Names, Part 2

Character names can be used to create associations. This is something to work on long after you’ve solved your story problems. If you don’t know what I mean, start with Names, Part 1. If you’re past that, read on.

Consider first your setting. Names should be appropriate to the time and place. Girls named Jordan and Madison were far less common a hundred years ago. In 1913, Elizabeth, Hazel, and Henry would have a more likely sounding adventure than would Dillon, Kayden and Jayden. Census data is great for this, and Google is your friend in that regard. There are also ways to look up surnames by ethnicity, which makes things really interesting.

Consider then the way we feel about names. Homer and Homer are radically different. Which association is stronger for readers today?  Genius storyteller or hog-shaped buffoon?

Think outside of cultural references and to our shared associations. Pretty girls are rarely named Agatha or Helga. Sexy fellows aren’t often Sidney or Seymour. In fiction, strong men get strong, sharp names: Mark, Kurt, or Rick. Consonants that punch you in the teeth. Sensitive, sweetheart men get softer sounds, less aggressive consonants: Ben, Ryan, Dan.  Cute girls get names that end in “ie” or “ine” sounds, to give you the impression of softness, harmlessness, the same way we name pets that we want to cuddle.

Consider the source of a name. If your heroine has a Persian name and your story is set in Canada in the 1840’s, where did it come from? We are all named by our parents; did one of her parents come from the Middle East? Did her parents travel, or were they especially learned?

My own name is wonky. I’m not of Slavic descent. My mom was in a bakery and overheard a little girl talking to her doll- the doll’s name was Danika. In the late 70’s, there was a huge push for more “original” names. There was a divergence in attitudes from traditional or common names from the past. This is the source- cultural attitudes support the “character” of me having a semi-wonky name. If I was writing the fiction of my life, I wouldn’t use my own name. The support for that name in that story is weak, and it would lead to the next point I’m about to make. I know this because I have to explain my name constantly. CONSTANTLY.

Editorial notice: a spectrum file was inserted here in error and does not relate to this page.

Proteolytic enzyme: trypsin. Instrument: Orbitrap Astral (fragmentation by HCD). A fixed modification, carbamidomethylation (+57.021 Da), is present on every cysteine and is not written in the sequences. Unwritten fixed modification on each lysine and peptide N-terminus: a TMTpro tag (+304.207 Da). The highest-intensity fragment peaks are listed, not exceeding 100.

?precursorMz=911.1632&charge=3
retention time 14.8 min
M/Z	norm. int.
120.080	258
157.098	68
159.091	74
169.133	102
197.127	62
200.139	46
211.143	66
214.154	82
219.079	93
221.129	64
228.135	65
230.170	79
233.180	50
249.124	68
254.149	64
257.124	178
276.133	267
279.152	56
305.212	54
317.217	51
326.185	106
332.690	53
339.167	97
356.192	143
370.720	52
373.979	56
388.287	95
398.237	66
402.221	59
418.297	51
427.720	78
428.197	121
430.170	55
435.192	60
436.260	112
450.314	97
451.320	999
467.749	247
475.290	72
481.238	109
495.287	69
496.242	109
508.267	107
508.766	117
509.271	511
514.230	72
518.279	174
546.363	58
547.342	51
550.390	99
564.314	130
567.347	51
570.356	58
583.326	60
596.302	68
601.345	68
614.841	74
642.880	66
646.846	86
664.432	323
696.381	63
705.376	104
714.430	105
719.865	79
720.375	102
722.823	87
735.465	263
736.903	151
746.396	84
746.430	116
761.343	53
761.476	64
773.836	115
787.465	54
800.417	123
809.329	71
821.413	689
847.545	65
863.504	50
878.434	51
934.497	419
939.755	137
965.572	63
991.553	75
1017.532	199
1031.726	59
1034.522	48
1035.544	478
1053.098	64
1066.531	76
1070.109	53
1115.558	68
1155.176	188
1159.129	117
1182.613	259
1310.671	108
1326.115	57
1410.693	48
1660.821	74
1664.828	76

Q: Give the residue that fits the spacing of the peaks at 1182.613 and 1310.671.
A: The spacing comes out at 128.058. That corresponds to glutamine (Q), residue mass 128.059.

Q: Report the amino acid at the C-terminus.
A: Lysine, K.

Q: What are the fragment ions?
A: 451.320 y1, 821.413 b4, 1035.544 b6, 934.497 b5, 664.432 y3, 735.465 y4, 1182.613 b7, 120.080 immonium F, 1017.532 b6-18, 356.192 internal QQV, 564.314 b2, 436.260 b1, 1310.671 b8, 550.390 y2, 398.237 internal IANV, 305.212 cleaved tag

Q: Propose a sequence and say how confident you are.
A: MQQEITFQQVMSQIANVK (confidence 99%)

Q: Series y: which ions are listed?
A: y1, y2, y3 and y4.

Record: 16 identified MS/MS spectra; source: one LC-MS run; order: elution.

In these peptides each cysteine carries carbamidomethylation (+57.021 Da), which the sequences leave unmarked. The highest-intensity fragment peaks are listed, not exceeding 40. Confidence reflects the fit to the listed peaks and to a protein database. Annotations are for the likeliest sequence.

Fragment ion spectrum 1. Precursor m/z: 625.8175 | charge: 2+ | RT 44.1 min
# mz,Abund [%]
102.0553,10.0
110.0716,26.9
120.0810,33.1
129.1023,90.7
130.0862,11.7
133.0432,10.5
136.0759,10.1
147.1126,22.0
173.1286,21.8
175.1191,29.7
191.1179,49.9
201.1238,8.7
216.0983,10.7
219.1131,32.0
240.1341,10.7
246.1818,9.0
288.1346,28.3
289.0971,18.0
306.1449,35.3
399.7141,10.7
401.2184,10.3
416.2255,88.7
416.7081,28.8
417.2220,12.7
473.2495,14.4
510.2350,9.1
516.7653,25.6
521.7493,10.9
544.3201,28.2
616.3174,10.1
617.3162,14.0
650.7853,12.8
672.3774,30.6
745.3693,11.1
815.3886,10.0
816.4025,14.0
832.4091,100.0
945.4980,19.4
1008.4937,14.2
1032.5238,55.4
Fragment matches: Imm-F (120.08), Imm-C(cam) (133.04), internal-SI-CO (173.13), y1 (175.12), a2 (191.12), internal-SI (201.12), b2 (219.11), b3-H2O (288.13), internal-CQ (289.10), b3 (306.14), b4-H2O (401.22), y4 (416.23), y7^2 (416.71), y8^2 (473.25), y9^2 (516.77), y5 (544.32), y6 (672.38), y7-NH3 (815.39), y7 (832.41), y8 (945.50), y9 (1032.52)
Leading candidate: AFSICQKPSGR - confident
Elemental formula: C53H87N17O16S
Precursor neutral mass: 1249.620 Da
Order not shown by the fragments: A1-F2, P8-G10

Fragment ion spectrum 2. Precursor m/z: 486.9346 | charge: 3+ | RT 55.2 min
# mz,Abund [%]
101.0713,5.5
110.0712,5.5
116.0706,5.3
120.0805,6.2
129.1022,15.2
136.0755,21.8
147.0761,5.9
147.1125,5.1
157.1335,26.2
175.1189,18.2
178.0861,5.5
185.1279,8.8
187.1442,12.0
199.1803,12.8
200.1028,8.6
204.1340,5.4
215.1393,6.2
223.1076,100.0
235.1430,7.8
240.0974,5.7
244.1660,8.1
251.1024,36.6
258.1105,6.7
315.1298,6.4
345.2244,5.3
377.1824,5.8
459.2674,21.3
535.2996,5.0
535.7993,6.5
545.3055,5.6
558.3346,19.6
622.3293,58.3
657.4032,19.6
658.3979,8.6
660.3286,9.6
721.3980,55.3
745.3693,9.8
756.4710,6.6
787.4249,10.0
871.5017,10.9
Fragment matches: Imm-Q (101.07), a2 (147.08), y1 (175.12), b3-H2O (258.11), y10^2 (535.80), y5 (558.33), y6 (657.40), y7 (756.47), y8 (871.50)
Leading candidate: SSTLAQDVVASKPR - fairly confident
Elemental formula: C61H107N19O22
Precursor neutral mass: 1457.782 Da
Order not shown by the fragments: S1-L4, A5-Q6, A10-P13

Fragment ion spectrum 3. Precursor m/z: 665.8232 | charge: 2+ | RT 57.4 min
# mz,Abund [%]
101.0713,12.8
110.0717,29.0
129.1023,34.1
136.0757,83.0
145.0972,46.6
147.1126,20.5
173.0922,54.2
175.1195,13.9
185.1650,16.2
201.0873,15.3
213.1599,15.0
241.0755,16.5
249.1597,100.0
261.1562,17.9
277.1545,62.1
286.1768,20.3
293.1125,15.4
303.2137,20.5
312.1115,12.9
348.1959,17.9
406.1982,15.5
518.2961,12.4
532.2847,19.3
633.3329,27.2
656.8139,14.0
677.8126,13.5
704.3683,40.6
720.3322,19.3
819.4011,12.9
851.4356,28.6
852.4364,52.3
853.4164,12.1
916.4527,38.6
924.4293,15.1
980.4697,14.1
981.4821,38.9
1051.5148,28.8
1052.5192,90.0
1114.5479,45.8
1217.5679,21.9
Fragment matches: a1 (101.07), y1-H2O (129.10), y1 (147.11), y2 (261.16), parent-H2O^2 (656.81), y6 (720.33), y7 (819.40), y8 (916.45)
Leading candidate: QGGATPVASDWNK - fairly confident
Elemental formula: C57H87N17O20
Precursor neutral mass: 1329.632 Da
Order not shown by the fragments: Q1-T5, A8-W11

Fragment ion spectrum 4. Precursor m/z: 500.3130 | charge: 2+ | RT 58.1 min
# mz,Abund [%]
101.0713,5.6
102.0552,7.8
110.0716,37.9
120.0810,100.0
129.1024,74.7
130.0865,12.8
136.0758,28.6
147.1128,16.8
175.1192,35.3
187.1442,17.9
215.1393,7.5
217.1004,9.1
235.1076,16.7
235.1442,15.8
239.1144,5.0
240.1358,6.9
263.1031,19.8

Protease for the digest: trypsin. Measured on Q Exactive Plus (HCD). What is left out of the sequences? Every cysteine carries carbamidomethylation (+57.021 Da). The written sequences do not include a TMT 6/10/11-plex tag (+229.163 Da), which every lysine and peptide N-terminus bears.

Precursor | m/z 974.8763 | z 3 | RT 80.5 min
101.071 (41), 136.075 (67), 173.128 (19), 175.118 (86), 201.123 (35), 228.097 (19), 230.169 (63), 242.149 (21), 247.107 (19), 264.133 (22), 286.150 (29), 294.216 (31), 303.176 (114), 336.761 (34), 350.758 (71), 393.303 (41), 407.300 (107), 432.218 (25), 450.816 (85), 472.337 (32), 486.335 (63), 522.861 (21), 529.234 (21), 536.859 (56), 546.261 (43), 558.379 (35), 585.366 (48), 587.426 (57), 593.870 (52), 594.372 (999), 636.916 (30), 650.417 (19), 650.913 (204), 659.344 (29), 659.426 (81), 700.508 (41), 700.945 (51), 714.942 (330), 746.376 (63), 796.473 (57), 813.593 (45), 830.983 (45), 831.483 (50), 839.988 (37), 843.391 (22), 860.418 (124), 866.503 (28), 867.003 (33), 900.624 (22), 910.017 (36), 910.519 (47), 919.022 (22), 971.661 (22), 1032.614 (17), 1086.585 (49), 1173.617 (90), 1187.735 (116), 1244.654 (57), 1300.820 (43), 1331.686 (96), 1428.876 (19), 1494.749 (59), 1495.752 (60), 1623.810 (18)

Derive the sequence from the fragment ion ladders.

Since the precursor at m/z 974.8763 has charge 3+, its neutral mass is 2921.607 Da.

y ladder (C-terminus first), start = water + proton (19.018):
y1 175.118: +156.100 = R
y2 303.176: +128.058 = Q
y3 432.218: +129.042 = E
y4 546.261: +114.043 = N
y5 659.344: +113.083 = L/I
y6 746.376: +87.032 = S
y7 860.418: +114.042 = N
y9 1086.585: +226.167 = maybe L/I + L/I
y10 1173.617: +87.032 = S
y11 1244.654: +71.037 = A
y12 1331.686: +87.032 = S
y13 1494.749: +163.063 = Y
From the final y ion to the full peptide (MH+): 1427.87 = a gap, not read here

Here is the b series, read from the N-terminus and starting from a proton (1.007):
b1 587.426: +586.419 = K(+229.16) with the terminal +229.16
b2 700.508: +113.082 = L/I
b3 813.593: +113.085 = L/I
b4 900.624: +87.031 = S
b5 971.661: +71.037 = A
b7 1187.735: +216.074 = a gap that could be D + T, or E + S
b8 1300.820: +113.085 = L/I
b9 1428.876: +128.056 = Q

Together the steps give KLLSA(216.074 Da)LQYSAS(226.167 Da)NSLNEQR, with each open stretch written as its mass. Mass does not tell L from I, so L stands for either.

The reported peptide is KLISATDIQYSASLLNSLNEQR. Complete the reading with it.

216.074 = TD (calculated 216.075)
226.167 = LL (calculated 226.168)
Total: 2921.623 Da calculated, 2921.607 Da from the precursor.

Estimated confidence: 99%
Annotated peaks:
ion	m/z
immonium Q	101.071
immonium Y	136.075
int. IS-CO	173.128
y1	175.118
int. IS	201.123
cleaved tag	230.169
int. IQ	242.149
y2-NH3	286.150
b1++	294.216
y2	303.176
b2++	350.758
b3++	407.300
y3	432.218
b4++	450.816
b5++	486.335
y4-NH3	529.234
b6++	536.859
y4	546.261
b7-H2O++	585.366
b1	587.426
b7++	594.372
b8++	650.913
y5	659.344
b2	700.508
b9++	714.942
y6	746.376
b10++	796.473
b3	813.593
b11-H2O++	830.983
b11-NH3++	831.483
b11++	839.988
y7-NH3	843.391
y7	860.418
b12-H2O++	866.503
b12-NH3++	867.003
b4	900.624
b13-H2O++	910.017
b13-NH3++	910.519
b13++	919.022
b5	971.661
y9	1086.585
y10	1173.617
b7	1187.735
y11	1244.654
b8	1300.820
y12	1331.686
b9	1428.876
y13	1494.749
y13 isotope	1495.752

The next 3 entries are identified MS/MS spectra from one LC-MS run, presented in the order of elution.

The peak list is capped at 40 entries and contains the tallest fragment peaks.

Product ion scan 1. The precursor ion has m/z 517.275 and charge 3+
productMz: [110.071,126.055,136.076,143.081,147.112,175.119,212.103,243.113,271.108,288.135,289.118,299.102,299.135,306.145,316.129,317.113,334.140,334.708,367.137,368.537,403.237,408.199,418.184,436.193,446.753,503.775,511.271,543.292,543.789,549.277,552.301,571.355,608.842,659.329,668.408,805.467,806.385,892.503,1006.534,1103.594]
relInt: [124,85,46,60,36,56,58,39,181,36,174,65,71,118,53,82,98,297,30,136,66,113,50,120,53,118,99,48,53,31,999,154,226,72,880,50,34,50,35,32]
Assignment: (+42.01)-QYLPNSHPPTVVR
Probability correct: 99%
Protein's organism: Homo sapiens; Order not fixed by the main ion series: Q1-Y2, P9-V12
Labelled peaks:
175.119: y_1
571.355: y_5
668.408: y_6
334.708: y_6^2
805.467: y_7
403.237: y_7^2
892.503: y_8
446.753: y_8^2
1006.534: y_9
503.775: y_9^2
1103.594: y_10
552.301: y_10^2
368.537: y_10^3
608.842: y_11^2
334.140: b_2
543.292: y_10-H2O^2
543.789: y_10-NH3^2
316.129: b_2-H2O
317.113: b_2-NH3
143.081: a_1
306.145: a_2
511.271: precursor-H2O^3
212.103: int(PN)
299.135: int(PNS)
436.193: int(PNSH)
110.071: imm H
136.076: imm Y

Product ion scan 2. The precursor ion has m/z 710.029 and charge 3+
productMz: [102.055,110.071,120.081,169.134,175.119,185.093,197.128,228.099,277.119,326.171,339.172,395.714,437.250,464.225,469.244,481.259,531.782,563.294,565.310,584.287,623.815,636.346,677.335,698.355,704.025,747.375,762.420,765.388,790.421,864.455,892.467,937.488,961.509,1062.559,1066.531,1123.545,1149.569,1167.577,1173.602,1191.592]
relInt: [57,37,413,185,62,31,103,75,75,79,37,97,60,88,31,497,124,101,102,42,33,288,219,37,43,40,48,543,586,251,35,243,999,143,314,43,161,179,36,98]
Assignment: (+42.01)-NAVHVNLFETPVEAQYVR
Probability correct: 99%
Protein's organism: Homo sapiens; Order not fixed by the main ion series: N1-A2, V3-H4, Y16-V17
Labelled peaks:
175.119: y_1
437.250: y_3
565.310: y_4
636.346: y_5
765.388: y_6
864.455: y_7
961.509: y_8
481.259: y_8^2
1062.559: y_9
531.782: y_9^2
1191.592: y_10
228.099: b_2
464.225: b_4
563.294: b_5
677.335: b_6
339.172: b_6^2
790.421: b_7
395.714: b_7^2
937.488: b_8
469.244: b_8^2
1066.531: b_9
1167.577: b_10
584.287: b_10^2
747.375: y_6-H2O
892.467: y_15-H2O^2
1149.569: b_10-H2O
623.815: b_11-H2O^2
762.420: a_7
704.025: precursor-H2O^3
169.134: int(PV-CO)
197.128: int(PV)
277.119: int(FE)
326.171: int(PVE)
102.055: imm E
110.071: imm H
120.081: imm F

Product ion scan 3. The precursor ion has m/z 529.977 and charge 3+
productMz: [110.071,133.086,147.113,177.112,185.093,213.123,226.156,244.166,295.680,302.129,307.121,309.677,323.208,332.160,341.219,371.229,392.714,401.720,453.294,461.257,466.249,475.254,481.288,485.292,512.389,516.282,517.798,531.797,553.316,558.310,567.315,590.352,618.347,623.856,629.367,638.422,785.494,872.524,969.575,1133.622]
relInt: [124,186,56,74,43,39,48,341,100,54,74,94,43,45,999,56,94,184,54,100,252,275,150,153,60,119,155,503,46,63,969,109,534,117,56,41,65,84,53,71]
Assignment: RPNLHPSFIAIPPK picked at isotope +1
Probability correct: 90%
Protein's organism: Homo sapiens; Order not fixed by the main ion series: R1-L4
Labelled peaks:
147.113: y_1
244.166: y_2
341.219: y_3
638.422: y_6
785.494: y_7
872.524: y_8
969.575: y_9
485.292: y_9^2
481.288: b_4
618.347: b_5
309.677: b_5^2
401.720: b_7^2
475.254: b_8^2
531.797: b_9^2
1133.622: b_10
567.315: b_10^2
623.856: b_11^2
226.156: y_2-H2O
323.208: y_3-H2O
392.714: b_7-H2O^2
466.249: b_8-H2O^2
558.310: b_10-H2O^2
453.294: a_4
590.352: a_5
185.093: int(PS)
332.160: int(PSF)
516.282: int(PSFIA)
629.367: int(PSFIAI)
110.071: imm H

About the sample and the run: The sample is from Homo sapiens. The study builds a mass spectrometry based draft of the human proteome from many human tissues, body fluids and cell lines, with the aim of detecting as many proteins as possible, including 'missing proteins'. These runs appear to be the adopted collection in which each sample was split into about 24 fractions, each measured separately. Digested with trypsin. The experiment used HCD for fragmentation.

If at any point, you write a bit where a character explains the source of their name, its pronunciation, or apologizes for their name being weird, roll your shit back. What is the benefit to the story here? Unless the plot is going to hinge on the pronunciation of that name, dump it. Your story won’t suffer if Danika becomes Danielle (a much more common name in the late 70’s, and almost impossible to mispronounce).

Your ego may be suffering right now. You might protest. Just stop. Unless it serves your story, it has to go. No matter what. It’s the Word. It’s the Truth. Consider it a commandment.

“But I want my characters to be memorable!”

Then write memorable characters. The name isn’t what makes a character stick with you. The character behind it does. A memorable character will elevate a “boring” name. So many heroes don’t sound like much of anything; Harry, Bruce, Jack, John. And yet, the name becomes iconic simply because the hero is an icon. It’s the writing we remember, not the name.

This is again, about fear. Leave the cheap, silly tricks behind. You can write memorable characters without them. Don’t be afraid. Keep writing.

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